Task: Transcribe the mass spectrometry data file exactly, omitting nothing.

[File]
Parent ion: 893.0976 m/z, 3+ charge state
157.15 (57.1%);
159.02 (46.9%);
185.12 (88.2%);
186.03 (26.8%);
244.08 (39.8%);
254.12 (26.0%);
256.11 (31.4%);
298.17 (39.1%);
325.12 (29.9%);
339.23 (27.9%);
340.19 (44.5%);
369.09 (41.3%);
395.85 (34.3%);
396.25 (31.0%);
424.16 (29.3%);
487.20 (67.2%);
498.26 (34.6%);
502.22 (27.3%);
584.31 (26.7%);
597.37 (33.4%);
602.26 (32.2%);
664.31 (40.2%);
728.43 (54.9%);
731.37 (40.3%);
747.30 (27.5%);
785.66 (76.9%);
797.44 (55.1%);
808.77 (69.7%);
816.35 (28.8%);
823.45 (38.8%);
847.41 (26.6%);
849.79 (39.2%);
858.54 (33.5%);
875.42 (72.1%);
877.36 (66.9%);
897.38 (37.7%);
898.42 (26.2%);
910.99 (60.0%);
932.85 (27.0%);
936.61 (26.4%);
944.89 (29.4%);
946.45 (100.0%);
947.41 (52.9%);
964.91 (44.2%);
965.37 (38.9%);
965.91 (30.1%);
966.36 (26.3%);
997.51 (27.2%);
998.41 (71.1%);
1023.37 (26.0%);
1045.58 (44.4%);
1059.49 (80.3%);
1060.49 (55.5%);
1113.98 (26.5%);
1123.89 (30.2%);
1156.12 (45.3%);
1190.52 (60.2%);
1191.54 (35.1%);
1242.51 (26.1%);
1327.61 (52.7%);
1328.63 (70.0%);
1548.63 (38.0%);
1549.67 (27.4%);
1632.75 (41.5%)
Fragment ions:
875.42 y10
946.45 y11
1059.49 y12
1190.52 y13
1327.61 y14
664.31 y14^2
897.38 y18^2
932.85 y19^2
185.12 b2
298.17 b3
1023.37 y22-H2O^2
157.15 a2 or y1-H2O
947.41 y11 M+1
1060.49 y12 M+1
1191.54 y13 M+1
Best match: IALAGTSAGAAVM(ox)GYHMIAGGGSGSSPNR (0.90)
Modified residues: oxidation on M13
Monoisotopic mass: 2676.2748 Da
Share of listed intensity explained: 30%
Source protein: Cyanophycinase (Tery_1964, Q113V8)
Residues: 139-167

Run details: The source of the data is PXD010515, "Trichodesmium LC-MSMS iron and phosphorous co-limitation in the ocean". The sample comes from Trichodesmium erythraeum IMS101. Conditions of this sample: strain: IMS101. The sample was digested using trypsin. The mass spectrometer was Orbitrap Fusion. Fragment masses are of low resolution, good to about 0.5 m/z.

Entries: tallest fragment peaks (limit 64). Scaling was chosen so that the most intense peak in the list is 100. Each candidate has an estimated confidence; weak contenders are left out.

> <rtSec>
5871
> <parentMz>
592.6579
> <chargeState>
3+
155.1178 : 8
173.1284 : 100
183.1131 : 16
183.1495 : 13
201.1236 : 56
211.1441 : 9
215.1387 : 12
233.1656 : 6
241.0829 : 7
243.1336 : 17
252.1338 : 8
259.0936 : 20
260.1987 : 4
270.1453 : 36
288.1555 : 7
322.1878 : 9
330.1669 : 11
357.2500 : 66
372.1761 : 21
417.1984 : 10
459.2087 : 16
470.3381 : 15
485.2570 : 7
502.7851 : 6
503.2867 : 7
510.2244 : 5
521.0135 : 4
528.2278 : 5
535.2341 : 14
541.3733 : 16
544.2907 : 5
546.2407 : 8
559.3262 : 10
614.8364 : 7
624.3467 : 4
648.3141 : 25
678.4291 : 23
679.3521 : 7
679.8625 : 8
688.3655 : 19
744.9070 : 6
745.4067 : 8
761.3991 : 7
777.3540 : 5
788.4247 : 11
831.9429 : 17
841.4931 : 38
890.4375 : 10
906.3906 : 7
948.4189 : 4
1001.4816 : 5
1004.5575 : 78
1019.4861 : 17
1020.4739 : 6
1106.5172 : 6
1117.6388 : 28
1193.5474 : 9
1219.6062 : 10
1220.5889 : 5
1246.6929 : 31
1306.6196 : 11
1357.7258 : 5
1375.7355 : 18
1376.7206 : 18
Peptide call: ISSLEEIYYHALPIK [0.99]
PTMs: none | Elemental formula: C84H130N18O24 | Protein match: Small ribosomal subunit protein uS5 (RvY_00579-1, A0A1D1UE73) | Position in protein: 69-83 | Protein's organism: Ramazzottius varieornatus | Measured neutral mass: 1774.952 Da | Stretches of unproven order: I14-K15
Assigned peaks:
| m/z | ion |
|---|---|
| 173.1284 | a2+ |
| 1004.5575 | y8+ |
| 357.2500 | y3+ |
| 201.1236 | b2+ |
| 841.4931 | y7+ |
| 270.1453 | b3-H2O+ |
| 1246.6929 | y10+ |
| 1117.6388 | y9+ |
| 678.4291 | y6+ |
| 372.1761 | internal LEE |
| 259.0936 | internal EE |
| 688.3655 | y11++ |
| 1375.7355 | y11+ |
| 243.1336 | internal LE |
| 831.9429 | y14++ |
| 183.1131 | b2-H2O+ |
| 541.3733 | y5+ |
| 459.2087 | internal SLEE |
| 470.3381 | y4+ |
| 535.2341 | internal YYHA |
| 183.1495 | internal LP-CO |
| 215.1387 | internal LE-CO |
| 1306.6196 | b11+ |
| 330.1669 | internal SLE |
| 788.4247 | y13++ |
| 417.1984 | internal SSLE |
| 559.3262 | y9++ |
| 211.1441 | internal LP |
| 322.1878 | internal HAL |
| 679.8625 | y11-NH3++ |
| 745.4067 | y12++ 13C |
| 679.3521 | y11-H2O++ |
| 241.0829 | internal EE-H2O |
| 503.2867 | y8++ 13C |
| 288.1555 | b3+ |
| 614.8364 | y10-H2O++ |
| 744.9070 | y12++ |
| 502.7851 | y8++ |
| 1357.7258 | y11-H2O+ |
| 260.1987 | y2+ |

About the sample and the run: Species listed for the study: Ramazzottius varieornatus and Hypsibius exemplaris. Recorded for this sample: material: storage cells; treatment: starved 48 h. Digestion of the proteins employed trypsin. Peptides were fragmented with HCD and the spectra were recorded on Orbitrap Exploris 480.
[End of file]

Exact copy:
Parent ion: 893.0976 m/z, 3+ charge state
157.15 (57.1%);
159.02 (46.9%);
185.12 (88.2%);
186.03 (26.8%);
244.08 (39.8%);
254.12 (26.0%);
256.11 (31.4%);
298.17 (39.1%);
325.12 (29.9%);
339.23 (27.9%);
340.19 (44.5%);
369.09 (41.3%);
395.85 (34.3%);
396.25 (31.0%);
424.16 (29.3%);
487.20 (67.2%);
498.26 (34.6%);
502.22 (27.3%);
584.31 (26.7%);
597.37 (33.4%);
602.26 (32.2%);
664.31 (40.2%);
728.43 (54.9%);
731.37 (40.3%);
747.30 (27.5%);
785.66 (76.9%);
797.44 (55.1%);
808.77 (69.7%);
816.35 (28.8%);
823.45 (38.8%);
847.41 (26.6%);
849.79 (39.2%);
858.54 (33.5%);
875.42 (72.1%);
877.36 (66.9%);
897.38 (37.7%);
898.42 (26.2%);
910.99 (60.0%);
932.85 (27.0%);
936.61 (26.4%);
944.89 (29.4%);
946.45 (100.0%);
947.41 (52.9%);
964.91 (44.2%);
965.37 (38.9%);
965.91 (30.1%);
966.36 (26.3%);
997.51 (27.2%);
998.41 (71.1%);
1023.37 (26.0%);
1045.58 (44.4%);
1059.49 (80.3%);
1060.49 (55.5%);
1113.98 (26.5%);
1123.89 (30.2%);
1156.12 (45.3%);
1190.52 (60.2%);
1191.54 (35.1%);
1242.51 (26.1%);
1327.61 (52.7%);
1328.63 (70.0%);
1548.63 (38.0%);
1549.67 (27.4%);
1632.75 (41.5%)
Fragment ions:
875.42 y10
946.45 y11
1059.49 y12
1190.52 y13
1327.61 y14
664.31 y14^2
897.38 y18^2
932.85 y19^2
185.12 b2
298.17 b3
1023.37 y22-H2O^2
157.15 a2 or y1-H2O
947.41 y11 M+1
1060.49 y12 M+1
1191.54 y13 M+1
Best match: IALAGTSAGAAVM(ox)GYHMIAGGGSGSSPNR (0.90)
Modified residues: oxidation on M13
Monoisotopic mass: 2676.2748 Da
Share of listed intensity explained: 30%
Source protein: Cyanophycinase (Tery_1964, Q113V8)
Residues: 139-167

Run details: The source of the data is PXD010515, "Trichodesmium LC-MSMS iron and phosphorous co-limitation in the ocean". The sample comes from Trichodesmium erythraeum IMS101. Conditions of this sample: strain: IMS101. The sample was digested using trypsin. The mass spectrometer was Orbitrap Fusion. Fragment masses are of low resolution, good to about 0.5 m/z.

Entries: tallest fragment peaks (limit 64). Scaling was chosen so that the most intense peak in the list is 100. Each candidate has an estimated confidence; weak contenders are left out.

> <rtSec>
5871
> <parentMz>
592.6579
> <chargeState>
3+
155.1178 : 8
173.1284 : 100
183.1131 : 16
183.1495 : 13
201.1236 : 56
211.1441 : 9
215.1387 : 12
233.1656 : 6
241.0829 : 7
243.1336 : 17
252.1338 : 8
259.0936 : 20
260.1987 : 4
270.1453 : 36
288.1555 : 7
322.1878 : 9
330.1669 : 11
357.2500 : 66
372.1761 : 21
417.1984 : 10
459.2087 : 16
470.3381 : 15
485.2570 : 7
502.7851 : 6
503.2867 : 7
510.2244 : 5
521.0135 : 4
528.2278 : 5
535.2341 : 14
541.3733 : 16
544.2907 : 5
546.2407 : 8
559.3262 : 10
614.8364 : 7
624.3467 : 4
648.3141 : 25
678.4291 : 23
679.3521 : 7
679.8625 : 8
688.3655 : 19
744.9070 : 6
745.4067 : 8
761.3991 : 7
777.3540 : 5
788.4247 : 11
831.9429 : 17
841.4931 : 38
890.4375 : 10
906.3906 : 7
948.4189 : 4
1001.4816 : 5
1004.5575 : 78
1019.4861 : 17
1020.4739 : 6
1106.5172 : 6
1117.6388 : 28
1193.5474 : 9
1219.6062 : 10
1220.5889 : 5
1246.6929 : 31
1306.6196 : 11
1357.7258 : 5
1375.7355 : 18
1376.7206 : 18
Peptide call: ISSLEEIYYHALPIK [0.99]
PTMs: none | Elemental formula: C84H130N18O24 | Protein match: Small ribosomal subunit protein uS5 (RvY_00579-1, A0A1D1UE73) | Position in protein: 69-83 | Protein's organism: Ramazzottius varieornatus | Measured neutral mass: 1774.952 Da | Stretches of unproven order: I14-K15
Assigned peaks:
| m/z | ion |
|---|---|
| 173.1284 | a2+ |
| 1004.5575 | y8+ |
| 357.2500 | y3+ |
| 201.1236 | b2+ |
| 841.4931 | y7+ |
| 270.1453 | b3-H2O+ |
| 1246.6929 | y10+ |
| 1117.6388 | y9+ |
| 678.4291 | y6+ |
| 372.1761 | internal LEE |
| 259.0936 | internal EE |
| 688.3655 | y11++ |
| 1375.7355 | y11+ |
| 243.1336 | internal LE |
| 831.9429 | y14++ |
| 183.1131 | b2-H2O+ |
| 541.3733 | y5+ |
| 459.2087 | internal SLEE |
| 470.3381 | y4+ |
| 535.2341 | internal YYHA |
| 183.1495 | internal LP-CO |
| 215.1387 | internal LE-CO |
| 1306.6196 | b11+ |
| 330.1669 | internal SLE |
| 788.4247 | y13++ |
| 417.1984 | internal SSLE |
| 559.3262 | y9++ |
| 211.1441 | internal LP |
| 322.1878 | internal HAL |
| 679.8625 | y11-NH3++ |
| 745.4067 | y12++ 13C |
| 679.3521 | y11-H2O++ |
| 241.0829 | internal EE-H2O |
| 503.2867 | y8++ 13C |
| 288.1555 | b3+ |
| 614.8364 | y10-H2O++ |
| 744.9070 | y12++ |
| 502.7851 | y8++ |
| 1357.7258 | y11-H2O+ |
| 260.1987 | y2+ |

About the sample and the run: Species listed for the study: Ramazzottius varieornatus and Hypsibius exemplaris. Recorded for this sample: material: storage cells; treatment: starved 48 h. Digestion of the proteins employed trypsin. Peptides were fragmented with HCD and the spectra were recorded on Orbitrap Exploris 480.